A gamer who tried to sell an unopened copy of The Evil Within 2 said Bethesda demanded he remove his Amazon listing under threat of a lawsuit.
Ryan Hupp, the would-be seller of the game, contacted Polygon with evidence of communications between him and Bethesda that showed the publisher taking issue with his plan to resell the game. Hupp received a letter from Bethasda's legal firm Vorys, Polygon reported, that said he had to take down his Amazon listing or be subject to legal action.
The copy of The Evil Within 2 was unopened and unused, but Bethesda said that this didn't qualify the game as "new." Bethesda's legal correspondence with Hupp said that the claim that the game was "new" fit the bill for "false advertising" despite Hupp saying that he'd never even unwrapped the game after purchasing it.
Hupp ultimately took down the listing, but not without a reply to Bethesda that said he believed he was in the right to resell the game under U.S. law while citing the First Sale Doctrine. Bethesda countered this by saying that because he's reselling the game, it doesn't have a warranty, a difference that makes it "materially different from genuine products."
As Polygon pointed out, the insinuation that Hupp's sale isn't protected by this doctrine brings the reselling of any game into question, a slippery slope that starts with Hupp's Amazon listing and doesn't have a clear end. It's unclear why Hupp was singled out for his listing, but Bethesda said that if he didn't remove all of his Bethesda products that he had on the marketplace, he'd face legal action.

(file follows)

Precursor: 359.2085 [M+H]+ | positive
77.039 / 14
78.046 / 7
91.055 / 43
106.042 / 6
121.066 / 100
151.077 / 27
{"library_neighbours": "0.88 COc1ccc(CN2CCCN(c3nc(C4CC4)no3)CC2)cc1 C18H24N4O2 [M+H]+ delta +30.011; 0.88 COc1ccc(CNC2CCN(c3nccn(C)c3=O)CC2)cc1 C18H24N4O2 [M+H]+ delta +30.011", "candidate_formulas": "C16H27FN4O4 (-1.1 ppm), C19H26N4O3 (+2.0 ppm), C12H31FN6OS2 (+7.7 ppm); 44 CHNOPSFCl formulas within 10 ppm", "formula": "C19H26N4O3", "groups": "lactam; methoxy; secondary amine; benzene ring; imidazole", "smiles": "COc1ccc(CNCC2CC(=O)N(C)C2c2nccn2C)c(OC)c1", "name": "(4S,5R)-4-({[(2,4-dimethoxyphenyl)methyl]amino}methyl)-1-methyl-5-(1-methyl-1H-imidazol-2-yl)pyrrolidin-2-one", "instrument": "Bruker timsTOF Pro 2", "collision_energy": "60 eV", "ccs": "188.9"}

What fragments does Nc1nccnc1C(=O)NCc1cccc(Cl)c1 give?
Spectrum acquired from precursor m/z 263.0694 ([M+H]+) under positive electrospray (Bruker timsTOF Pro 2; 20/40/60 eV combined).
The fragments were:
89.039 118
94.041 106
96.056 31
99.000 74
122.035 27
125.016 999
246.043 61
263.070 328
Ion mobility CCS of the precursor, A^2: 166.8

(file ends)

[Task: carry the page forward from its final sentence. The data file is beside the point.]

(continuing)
"Unless you remove all Bethesda products, from your storefront, stop selling any and all Bethesda products immediately and identify all sources of Bethesda products you are selling, we intend to file a lawsuit against you," Bethesda's letter read.
Explaining what the publisher would seek to gain through the lawsuit, Bethesda mentioned "disgorgement of profits, compensatory damages, attorneys' fees and investigative and other costs" as the compensation that it'd be seeking.
Neither Bethesda, Vorys, nor Amazon responded to Polygon's requests for comments, but Hupp did add in an email statement that he understands Bethesda's legal logic but called the action a "massive overreach."
"I understand the legal arguments Bethesda are relying on, and accept that they have some legitimate interest in determining how their products are sold at retail," Hupp told Polygon, "but threatening individual customers with lawsuits for selling games they own is a massive overreach."